In the end, though, the catch-22 means that institutional reform is unlikely to be a very effective check on voter irrationality. What else is there? Even in the most democratic countries, political actors have a degree of slack or “wiggle room.” It is usually possible for officials to deviate moderately from voter preferences without being removed from power. And to be blunt, if the average voter holds irrational beliefs that lead him to support bad policies, using political slack to mitigate the damage seems like the right thing to do. If the average voter is wrong about immigration, and you have the political slack to push through an amnesty, go for it.
The Supreme Court may be the best example of a political body with a lot of slack. Justices serve for life, and it takes a constitutional amendment to overturn their decisions. This suggests — and history confirms — that they have significant power to improve upon democratic outcomes. If the Court has the chance to rule on the constitutionality of legislation inspired by anti-market misconceptions, why not overturn it for violating due process, or the Ninth Amendment, or the Tenth Amendment? This was the essence of so-called “Lochner era jurisprudence.” Given what we know about the public’s economic biases, however, I think we owe those stodgy old judges an apology.
Of course, I do not expect the Supreme Court to revive Lochner anytime soon. At least as far as economics is concerned, the current justices basically accept the idea that they should defer to majoritarian wisdom. And obviously, they are not alone. The prevailing view even among the well-educated is that it is unseemly to question the competence of the average voter. Many elites go further by praising the insight of the average voter, no matter how silly his views seem.
As long as elites persist in unmerited deference to and flattery of the majority, containing the dangers of voter irrationality will be very hard. Someone has to tell the emperor when he is naked. He may not listen, but if no one speaks up, he will almost surely continue embarrassing himself and traumatizing spectators.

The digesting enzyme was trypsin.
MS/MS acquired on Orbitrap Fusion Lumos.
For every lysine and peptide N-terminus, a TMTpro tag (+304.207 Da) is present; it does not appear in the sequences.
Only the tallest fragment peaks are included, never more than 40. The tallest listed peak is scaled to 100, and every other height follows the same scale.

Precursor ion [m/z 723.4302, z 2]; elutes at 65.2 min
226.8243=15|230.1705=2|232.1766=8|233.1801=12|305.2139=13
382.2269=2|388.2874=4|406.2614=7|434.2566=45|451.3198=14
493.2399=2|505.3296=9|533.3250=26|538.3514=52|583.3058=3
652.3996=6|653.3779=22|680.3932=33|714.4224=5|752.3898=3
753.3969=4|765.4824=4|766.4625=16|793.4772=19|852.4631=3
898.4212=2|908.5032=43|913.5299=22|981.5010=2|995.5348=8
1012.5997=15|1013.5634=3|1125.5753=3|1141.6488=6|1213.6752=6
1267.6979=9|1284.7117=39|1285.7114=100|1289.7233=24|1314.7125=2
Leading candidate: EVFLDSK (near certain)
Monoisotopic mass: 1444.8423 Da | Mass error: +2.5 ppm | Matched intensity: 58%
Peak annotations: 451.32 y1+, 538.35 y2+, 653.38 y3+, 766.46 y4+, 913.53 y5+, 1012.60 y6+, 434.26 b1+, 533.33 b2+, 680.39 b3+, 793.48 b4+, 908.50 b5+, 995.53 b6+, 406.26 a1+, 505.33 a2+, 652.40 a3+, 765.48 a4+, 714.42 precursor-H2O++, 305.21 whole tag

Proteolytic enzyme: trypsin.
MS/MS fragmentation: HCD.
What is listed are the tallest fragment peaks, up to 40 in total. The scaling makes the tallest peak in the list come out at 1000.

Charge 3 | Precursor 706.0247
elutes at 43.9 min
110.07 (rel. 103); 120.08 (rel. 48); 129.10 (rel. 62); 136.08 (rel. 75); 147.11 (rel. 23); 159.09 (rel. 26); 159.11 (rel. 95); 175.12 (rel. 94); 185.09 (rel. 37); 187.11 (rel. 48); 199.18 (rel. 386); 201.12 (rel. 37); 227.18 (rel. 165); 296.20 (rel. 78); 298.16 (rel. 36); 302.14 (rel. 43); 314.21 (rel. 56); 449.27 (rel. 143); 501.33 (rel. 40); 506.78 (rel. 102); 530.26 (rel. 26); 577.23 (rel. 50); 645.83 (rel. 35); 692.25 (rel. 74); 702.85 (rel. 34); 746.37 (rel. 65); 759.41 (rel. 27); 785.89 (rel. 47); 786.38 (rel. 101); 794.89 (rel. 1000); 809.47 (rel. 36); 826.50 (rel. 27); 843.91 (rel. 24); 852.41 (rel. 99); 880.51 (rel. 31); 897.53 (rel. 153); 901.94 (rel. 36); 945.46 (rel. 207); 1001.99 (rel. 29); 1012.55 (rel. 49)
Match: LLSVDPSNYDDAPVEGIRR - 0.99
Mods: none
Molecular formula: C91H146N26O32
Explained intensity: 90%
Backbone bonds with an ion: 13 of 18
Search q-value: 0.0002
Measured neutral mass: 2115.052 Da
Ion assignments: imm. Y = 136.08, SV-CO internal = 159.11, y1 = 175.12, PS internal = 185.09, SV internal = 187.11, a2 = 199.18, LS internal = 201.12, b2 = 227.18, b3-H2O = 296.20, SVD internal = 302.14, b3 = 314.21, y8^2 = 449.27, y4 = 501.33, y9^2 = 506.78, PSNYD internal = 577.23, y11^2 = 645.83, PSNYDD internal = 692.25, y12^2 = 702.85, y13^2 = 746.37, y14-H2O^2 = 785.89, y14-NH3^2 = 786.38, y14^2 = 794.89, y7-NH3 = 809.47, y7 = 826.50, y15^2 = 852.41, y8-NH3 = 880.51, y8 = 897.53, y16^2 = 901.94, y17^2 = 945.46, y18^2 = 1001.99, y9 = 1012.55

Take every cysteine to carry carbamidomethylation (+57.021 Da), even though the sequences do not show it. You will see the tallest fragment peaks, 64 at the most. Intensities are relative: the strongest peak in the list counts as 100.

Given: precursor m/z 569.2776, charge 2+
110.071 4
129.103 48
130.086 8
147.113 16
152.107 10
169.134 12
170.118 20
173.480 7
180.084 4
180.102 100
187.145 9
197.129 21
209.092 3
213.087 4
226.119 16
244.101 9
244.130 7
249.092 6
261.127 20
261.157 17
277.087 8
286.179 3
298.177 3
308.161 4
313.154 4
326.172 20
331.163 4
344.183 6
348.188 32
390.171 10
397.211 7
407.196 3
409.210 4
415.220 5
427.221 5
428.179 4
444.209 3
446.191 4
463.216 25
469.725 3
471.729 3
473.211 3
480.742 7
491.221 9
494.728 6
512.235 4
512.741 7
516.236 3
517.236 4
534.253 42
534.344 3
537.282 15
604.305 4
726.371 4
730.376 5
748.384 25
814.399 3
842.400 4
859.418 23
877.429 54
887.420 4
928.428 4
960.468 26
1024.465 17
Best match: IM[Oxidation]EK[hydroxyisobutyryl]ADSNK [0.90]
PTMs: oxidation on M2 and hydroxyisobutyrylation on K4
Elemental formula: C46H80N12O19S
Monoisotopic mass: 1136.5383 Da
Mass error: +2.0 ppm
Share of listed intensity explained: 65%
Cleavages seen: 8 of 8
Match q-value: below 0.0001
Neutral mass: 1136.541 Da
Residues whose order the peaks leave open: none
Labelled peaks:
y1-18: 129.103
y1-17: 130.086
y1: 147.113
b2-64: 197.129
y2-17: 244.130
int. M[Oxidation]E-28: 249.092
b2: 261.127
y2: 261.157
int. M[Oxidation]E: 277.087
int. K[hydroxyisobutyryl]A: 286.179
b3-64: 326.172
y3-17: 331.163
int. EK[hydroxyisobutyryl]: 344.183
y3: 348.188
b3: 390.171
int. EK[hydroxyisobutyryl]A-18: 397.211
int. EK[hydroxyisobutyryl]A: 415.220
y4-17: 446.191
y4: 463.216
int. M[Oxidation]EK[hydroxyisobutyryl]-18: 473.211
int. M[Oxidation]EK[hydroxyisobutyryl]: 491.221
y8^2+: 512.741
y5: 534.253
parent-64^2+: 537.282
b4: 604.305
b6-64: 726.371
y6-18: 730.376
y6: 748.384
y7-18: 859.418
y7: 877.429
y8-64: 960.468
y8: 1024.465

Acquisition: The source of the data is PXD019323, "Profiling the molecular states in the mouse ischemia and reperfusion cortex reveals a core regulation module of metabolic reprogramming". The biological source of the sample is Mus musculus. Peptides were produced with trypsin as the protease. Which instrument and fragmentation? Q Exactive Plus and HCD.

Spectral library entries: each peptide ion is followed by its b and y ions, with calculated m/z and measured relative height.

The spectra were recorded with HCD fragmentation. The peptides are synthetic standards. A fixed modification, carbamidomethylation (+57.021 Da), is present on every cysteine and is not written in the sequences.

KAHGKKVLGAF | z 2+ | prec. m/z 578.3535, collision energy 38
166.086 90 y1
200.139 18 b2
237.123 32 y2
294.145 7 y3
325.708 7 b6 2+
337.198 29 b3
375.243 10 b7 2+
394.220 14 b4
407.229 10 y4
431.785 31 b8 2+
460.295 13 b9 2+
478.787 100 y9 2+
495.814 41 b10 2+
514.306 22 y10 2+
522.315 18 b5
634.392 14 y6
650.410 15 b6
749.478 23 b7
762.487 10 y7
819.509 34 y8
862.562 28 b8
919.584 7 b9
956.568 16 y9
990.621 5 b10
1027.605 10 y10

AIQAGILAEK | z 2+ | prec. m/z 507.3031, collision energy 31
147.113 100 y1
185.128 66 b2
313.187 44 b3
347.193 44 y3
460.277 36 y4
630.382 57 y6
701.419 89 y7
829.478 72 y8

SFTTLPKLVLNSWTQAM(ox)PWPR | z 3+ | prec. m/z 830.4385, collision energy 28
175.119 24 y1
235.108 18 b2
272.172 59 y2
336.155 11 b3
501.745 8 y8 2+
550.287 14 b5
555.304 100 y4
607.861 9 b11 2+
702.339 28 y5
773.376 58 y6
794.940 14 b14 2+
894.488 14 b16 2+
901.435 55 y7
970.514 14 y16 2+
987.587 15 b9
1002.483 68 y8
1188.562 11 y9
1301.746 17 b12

My final remedy for voter irrationality, then, is for people who know more than the average voter to stop being so modest. When experts and those who heed them address a broader audience — in the media, in their writings, or in a classroom — they need to focus on the questions where experts and the public disagree, and clearly explain why the experts are right and the public is wrong. Thus, when economists get the public’s ear, they should not bore them with the details of national income statistics, or quibble with each other about marginal issues. They should challenge the public’s misconceptions about markets, foreigners, saving labor, and progress.
But if the public is as irrational as I say, will this work? It might. Irrationality does not rule out persuasion, but it does change what people find persuasive. If people accept beliefs, in part, because they feel good, it is important to wrap your message in the right emotional packaging. “I’m right, you’re wrong, change,” falls flat. But in my experience, “I’m right, the people outside this classroom are wrong, and you don’t want to be like them, do you?” is fairly persuasive. Frederic Bastiat, arguably the greatest economic educator in history, should be our role model. Who else could make a critique of popular economic prejudices not just charming, but funny?
I suspect that many readers will just view me as “tone-deaf” to democracy. Whether or not the people know what they are doing, don’t they have a right to choose?
I can understand when people make this argument about self-regarding choice. Even if an individual does not know his own best interest, I normally think that he should be free to make his own mistakes. The problem with irrational voting, unfortunately, is that people who do it are not “just hurting themselves.” If the average voter is irrational, we all have to live with the consequences.
Every parent eventually asks his child, “If all your friends jumped off the Brooklyn Bridge, would you?” I have an even more loaded question for those who refuse to second-guess the wisdom of the average voter: “If the majority said we all had to jump off the Brooklyn Bridge, would you push people who refused to jump?”
 See e.g. Wittman, Donald. 1995. The Myth of Democratic Failure: Why Political Institutions Are Efficient. Chicago: University of Chicago Press; Persson, Torsten, and Guido Tabellini. 2000. Political Economics: Explaining Economic Policy. Cambridge: MIT Press; Drazen, Allan. 2000. Political Economy in Macroeconomics. Princeton, NJ: Princeton University Press; and Page, Benjamin, and Robert Shapiro. 1992. The Rational Public: Fifty Years of Trends in Americans’ Policy Preferences. Chicago: University of Chicago Press.